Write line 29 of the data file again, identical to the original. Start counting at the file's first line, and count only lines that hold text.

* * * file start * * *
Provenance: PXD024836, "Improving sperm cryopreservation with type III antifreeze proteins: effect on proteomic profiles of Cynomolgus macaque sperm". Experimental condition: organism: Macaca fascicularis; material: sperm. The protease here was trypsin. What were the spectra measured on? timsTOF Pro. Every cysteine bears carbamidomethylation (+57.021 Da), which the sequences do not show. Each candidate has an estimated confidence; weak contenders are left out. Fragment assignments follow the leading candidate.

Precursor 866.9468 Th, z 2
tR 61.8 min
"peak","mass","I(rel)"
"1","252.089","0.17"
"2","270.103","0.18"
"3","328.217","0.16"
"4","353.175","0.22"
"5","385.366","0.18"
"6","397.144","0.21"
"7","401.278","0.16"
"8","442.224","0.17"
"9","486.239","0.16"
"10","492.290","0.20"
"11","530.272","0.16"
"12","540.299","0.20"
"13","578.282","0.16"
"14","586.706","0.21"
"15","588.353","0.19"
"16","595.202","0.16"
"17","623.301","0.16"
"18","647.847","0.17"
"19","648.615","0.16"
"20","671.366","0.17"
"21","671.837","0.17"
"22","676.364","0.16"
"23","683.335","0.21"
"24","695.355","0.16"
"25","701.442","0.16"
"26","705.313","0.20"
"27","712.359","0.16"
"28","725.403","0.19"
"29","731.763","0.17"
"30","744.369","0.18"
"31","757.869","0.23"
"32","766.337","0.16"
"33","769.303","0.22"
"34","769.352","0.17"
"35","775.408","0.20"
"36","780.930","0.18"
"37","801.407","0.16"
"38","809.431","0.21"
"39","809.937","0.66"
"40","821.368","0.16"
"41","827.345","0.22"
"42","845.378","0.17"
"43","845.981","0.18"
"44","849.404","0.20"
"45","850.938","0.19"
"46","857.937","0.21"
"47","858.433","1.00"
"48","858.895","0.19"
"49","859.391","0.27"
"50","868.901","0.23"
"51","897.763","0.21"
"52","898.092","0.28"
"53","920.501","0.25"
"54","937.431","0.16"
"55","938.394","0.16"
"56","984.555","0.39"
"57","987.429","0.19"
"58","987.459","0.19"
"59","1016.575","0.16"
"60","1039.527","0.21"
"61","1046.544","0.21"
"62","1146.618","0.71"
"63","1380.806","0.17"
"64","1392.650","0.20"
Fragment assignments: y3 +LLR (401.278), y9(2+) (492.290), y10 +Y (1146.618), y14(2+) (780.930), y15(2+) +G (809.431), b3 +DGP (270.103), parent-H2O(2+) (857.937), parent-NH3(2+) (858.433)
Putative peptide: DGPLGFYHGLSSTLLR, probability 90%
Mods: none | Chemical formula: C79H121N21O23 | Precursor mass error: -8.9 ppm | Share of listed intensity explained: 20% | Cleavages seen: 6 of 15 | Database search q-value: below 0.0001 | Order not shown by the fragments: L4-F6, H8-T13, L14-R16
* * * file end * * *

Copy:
"25","701.442","0.16"